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The Frying Pan or the Fire?

If Duncan has his way, states will have to “choose” between the frying pan of NCLB and the fire of RTTT. Or so it seems from his vague language.

The frying pan: Under NCLB, ever more schools will face “in need of improvement” (INOI) status and then ever-escalating sanctions as they fail to make “adequate yearly progress.” Once in that status, schools must spend money on “supplemental services” that haven’t proven to help and student transfers that are rarely available. Should they fail to make the ever-increasing AYP requirements, they’ll move on to additional mostly ineffective options - ones Duncan included in Race to the Top.

When Duncan issued RTTT, he was challenged to provide evidence the options had a reasonable chance of working. He could not. Meanwhile, steadily accumulating evidence shows that NCLB has not improved schools but has demoralized teachers, narrowed curriculum, and promoted massive over-testing and teaching to the test.

The fire: These unhelpful RTTT options are what schools and districts will have to choose from under the “fire” option: sacking educators (mandated by the Secretary who loves to praise teachers while attacking them), privatizing control, or closing schools. These all tend to disrupt communities. If they worked with any consistency, then the price might be worth it, but they don’t. In any case, better options exist.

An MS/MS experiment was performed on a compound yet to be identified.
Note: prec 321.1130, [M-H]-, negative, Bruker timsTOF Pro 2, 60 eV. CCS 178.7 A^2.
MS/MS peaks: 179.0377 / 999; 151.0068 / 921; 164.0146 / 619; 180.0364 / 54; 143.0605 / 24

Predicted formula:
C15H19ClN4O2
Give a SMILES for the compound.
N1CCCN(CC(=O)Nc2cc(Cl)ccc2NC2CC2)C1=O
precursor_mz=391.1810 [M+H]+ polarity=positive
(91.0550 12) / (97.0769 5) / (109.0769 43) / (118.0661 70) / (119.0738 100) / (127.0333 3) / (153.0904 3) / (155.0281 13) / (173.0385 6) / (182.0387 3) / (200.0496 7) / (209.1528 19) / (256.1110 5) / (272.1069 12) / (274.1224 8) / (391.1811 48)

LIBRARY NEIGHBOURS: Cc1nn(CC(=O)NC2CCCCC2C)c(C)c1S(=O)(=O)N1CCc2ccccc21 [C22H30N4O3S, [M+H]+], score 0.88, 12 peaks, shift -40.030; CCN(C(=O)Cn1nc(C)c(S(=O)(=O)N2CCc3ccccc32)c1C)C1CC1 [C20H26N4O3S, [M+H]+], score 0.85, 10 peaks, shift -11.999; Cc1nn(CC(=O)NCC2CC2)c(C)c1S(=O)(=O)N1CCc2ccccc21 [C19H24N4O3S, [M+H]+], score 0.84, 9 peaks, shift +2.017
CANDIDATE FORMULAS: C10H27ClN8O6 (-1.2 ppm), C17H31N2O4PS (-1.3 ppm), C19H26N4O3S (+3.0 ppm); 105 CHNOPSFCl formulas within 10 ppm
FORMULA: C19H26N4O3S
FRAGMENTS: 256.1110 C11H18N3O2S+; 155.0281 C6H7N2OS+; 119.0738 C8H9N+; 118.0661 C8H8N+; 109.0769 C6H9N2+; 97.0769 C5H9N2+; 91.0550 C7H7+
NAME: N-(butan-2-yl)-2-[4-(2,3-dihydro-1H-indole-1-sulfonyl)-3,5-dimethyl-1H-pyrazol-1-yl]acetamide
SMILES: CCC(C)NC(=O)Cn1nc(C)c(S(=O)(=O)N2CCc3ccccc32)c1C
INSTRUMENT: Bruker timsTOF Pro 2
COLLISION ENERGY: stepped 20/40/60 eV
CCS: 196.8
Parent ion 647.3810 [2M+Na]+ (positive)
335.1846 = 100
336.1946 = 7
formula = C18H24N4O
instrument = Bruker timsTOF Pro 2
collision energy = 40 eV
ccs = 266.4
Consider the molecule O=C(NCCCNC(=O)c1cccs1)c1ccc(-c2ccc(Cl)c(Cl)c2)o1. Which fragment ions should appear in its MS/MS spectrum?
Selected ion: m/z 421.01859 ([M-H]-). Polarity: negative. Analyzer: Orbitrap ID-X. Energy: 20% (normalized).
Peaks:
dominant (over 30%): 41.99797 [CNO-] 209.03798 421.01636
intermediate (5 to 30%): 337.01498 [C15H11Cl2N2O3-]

States also will probably have to judge teachers and principals by student test scores “in significant part.” Never mind that Duncan praised Montgomery County’s teacher evaluation system which does not use test scores and whose superintendent turned down RTTT money so they would not have to (though the Maryland may yet destroy the good to impose the bad). Or that rating teachers on student scores is dangerously flawed. Once again, watch what Duncan does, not what he says.

If I were a state, I’d stay with the “frying pan.” There isn’t much of anything a state can do to or for most of the “failing” schools, anyway, since there is no money to help them make real improvements and few staff to enforce expanded sanctions. Even if it means waiting a few more years till Congress can get its act together to craft a new law, the wait will be worth it, especially if Congress does remove NCLB’s many damaging requirements.

What Duncan should do is use the waiver authority the law grants him to tell states they don’t have to put any more schools in “INOI” status. The schools doing least well on test scores have already been identified and the mandated changes by and large aren’t beneficial. No one will be helped by expanding NCLB’s sanctioned schools, least of all low-income and minority-group children.

States should reject Duncan’s deal. Congress should craft a new law that includes positive changes such as those recommended by the Forum on Educational Accountability.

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Monty Neill

Monty Neill, Ed.D., is currently Executive Director of the National Center for Fair & Open Testing (FairTest). He has led FairTest's work on testing in the pu...